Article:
Let's look at some different types of belief systems in fantasy series, and see what they do both the same, and differently.

Wednesday, 20 September 2017

THE SKY IS FALLING! - Writing Descriptions

I was planning on doing part two of the cultural series as my next blog, but a certain event changed my mind.

I woke up the other morning to it raining. It was the drumming kind of rain, a heavy downpour that made a steady roar on the rooftop above me.
It was quite lovely, and expected.
Then something else happened. Something very unexpected.

It started to snow.
Let me repeat that. It was September 19th. It was snowing.

Yes, yes, I do live in Canada. Northern Alberta, no less. To people who don't know, I'm sure this comes as no surprise. Had this snow come near the end of the month, I wouldn't have been surprised.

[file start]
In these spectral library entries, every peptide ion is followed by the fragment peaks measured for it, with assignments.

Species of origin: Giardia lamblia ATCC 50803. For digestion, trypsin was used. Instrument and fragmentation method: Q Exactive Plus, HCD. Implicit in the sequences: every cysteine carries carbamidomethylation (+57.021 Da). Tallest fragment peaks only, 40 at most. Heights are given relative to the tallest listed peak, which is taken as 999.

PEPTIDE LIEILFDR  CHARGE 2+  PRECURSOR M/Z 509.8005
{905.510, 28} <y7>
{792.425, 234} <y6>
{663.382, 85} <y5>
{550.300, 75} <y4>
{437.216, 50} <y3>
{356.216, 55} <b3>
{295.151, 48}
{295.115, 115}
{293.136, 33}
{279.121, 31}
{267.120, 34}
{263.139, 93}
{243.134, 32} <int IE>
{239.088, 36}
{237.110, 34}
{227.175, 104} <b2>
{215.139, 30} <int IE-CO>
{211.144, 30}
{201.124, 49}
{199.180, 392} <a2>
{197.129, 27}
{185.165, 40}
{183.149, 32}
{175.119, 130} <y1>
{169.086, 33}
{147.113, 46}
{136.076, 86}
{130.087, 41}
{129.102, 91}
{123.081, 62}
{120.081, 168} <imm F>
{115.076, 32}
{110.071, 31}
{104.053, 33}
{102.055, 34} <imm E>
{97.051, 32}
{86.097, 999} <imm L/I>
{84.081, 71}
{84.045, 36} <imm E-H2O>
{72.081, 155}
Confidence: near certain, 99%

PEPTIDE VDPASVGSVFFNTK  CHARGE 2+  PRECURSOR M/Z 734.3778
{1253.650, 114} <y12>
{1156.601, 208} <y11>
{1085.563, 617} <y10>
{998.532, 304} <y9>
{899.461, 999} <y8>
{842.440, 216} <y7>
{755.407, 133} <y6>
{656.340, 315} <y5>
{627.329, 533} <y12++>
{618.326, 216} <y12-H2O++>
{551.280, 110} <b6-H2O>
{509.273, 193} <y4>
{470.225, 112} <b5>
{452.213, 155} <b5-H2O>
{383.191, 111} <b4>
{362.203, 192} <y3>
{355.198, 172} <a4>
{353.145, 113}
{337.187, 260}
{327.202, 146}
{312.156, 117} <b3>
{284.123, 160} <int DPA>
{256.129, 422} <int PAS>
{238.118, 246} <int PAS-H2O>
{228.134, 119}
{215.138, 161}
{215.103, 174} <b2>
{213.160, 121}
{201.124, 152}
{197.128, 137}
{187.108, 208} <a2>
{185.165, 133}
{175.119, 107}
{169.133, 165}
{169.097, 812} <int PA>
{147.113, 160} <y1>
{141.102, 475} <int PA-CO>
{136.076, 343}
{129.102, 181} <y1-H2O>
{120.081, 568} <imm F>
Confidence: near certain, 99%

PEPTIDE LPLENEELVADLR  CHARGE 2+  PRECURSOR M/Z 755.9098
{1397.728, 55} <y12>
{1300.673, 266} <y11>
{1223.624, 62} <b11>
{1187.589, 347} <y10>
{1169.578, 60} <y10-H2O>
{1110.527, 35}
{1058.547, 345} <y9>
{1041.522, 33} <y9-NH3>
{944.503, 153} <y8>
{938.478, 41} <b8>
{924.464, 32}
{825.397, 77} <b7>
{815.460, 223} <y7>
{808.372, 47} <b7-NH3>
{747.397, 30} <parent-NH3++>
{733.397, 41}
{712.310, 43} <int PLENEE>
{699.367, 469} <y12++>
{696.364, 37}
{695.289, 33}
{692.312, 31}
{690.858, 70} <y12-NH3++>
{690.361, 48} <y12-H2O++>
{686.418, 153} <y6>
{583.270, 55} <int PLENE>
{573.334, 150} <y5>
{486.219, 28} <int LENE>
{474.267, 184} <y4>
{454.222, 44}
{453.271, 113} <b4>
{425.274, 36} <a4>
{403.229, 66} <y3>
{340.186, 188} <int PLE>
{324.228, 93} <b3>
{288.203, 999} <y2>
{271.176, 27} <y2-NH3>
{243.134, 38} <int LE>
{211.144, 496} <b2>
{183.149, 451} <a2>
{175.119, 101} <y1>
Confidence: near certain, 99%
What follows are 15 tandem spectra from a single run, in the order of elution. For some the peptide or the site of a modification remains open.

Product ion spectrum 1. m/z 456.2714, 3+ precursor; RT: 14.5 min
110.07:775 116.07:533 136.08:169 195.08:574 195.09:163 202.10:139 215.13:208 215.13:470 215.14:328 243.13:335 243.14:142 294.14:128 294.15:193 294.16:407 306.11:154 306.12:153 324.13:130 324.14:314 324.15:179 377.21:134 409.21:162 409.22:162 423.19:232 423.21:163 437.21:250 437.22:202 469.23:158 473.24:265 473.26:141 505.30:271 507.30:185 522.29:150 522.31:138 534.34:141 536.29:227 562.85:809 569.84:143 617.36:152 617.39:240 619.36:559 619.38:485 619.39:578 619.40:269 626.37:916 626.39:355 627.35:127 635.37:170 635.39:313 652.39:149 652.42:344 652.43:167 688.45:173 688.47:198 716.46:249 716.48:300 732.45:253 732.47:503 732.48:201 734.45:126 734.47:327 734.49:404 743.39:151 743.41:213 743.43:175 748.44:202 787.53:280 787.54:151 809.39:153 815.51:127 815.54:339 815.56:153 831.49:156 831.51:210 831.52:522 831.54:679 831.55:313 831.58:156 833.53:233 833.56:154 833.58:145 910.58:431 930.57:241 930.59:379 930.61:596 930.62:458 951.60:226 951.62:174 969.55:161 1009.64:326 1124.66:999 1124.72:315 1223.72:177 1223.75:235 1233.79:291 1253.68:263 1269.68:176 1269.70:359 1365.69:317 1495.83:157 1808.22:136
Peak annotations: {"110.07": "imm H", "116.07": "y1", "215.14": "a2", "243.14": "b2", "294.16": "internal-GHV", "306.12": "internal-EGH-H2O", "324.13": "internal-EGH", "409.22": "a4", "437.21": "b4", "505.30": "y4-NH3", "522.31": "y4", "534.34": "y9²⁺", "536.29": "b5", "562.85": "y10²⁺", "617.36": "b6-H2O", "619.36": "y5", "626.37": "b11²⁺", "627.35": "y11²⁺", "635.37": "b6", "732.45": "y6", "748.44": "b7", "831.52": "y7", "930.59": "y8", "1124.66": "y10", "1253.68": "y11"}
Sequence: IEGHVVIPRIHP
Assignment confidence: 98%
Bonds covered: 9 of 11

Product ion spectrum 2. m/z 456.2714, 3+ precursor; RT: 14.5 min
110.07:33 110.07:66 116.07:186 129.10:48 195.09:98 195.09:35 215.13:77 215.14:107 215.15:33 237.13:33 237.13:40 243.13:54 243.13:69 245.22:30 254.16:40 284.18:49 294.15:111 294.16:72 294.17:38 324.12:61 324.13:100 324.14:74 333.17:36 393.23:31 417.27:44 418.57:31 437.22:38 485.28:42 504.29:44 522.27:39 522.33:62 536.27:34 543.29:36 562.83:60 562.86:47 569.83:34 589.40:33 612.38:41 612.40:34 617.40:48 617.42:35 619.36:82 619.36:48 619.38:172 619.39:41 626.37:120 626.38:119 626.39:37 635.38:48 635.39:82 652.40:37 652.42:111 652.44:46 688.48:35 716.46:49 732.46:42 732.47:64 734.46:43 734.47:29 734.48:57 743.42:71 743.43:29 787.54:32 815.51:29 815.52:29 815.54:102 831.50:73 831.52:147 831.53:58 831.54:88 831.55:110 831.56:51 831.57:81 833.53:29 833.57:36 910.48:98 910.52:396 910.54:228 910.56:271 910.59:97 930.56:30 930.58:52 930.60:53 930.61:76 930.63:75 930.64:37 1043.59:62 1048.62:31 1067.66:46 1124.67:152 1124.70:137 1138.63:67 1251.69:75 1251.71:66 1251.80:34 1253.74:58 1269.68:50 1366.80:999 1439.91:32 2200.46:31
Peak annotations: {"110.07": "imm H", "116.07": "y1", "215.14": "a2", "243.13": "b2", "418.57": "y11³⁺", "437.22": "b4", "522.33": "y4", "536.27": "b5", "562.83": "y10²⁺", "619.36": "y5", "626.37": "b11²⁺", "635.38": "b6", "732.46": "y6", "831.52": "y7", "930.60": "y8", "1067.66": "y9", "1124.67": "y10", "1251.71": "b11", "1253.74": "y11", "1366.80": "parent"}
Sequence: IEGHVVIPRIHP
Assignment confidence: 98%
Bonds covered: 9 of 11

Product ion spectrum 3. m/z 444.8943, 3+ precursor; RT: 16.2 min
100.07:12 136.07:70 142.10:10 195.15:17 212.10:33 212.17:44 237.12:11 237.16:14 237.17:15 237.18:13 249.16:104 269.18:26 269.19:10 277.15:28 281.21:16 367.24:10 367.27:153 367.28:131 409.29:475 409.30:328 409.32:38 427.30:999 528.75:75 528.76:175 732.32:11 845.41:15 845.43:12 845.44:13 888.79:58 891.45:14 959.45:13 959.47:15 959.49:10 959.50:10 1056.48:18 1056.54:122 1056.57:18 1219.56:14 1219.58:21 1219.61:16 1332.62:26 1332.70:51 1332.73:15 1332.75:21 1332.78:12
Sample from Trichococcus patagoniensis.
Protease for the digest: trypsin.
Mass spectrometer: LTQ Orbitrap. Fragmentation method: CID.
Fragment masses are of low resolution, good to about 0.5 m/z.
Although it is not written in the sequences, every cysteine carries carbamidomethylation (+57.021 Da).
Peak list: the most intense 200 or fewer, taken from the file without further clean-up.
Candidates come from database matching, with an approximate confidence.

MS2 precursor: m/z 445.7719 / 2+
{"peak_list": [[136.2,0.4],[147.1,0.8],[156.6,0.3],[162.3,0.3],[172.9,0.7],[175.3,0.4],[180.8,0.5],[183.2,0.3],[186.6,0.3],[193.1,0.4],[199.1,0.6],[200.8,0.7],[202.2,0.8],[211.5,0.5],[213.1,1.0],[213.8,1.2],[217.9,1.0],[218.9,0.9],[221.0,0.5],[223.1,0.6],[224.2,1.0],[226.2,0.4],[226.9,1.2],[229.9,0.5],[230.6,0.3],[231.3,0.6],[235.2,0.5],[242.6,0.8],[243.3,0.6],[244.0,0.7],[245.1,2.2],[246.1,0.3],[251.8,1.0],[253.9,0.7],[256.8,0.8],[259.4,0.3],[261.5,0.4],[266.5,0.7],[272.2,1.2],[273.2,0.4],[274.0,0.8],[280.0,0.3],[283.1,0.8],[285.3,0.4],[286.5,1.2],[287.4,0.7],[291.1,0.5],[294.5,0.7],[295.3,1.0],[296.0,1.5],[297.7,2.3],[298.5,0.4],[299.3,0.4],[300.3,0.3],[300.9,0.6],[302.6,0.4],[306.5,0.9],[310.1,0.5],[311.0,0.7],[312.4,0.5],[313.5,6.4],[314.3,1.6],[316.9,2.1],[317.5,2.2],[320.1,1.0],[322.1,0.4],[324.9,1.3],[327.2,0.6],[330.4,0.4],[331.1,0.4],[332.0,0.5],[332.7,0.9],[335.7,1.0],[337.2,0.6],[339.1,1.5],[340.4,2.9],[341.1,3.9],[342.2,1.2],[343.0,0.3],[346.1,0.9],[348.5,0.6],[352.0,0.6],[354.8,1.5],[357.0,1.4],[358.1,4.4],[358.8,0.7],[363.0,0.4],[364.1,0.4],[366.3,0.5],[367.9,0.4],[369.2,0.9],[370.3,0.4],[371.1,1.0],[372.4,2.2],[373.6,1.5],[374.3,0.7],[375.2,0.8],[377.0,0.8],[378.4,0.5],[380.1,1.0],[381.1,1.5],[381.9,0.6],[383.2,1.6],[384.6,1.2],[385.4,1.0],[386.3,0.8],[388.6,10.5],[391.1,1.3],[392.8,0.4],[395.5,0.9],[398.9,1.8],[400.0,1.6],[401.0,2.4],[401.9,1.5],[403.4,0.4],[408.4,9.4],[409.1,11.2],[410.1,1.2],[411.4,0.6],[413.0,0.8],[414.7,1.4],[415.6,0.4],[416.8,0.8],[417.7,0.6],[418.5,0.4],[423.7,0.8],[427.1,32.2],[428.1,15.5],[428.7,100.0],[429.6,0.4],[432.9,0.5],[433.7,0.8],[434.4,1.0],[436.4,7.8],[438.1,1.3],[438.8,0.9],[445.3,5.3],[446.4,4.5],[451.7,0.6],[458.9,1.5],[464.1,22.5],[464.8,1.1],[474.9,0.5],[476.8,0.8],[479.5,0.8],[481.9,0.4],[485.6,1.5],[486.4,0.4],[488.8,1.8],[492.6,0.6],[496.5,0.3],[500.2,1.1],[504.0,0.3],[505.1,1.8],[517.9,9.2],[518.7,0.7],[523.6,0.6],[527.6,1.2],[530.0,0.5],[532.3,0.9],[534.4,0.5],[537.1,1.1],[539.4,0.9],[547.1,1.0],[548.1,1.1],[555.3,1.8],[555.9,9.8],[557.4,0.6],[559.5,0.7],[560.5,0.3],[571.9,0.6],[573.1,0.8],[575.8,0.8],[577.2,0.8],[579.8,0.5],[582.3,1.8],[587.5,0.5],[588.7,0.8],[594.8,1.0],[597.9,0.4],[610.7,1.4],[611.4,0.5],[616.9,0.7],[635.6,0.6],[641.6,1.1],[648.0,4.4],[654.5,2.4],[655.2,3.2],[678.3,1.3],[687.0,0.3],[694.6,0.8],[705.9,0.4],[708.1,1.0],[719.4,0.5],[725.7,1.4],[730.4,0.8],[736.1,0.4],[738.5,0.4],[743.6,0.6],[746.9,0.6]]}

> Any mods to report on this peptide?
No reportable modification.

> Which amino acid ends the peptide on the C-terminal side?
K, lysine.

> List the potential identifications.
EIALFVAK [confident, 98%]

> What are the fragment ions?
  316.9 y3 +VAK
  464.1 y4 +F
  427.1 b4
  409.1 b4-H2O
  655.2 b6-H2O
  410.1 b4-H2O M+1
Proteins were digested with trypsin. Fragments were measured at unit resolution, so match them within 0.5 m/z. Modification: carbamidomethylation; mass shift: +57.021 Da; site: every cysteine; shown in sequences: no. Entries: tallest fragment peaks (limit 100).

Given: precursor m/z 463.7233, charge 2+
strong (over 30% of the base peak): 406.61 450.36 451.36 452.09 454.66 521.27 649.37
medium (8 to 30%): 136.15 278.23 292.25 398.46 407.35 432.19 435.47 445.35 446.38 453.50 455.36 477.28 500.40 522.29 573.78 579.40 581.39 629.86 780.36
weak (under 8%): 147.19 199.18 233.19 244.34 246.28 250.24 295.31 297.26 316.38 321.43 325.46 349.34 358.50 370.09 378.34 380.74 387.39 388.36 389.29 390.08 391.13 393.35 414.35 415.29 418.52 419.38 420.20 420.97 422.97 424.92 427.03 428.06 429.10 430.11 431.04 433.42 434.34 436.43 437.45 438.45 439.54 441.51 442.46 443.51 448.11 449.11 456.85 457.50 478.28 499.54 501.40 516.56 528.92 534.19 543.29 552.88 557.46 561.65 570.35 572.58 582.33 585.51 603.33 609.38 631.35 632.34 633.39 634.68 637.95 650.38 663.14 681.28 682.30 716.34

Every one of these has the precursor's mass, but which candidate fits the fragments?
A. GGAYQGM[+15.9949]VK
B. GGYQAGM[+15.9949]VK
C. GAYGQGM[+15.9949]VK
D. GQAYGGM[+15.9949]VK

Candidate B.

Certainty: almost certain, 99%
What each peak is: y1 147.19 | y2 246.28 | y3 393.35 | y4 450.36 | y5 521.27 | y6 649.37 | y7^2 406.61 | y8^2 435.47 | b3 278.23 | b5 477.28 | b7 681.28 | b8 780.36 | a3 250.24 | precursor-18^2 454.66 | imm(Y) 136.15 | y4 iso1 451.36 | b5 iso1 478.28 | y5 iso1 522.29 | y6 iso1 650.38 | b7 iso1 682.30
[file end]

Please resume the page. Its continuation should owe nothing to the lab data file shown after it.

But this was September 19th. It was barely out of Summer.
And yet, here I was, staring forlornly out of the window as freezing white flakes drifted down from the sky, making the fields and roof a horrifying white. For several hours the sky's dandruff continued, moving between tiny specks to massive clumps, painting a picture that fully revealed that yes, summer has ended and a Canadian winter is on its way.

Thankfully, the snowfall was light enough and it was still warm enough that the snow was completely gone within an hour or so after it stopped falling, so there's no need to panic.

Where am I going with this?

Two things: 1) Summer is over, and this is a sad event. 2) Let's talk about description.

Wednesday, 13 September 2017

Writing Cultures #1: Location, Location, Location!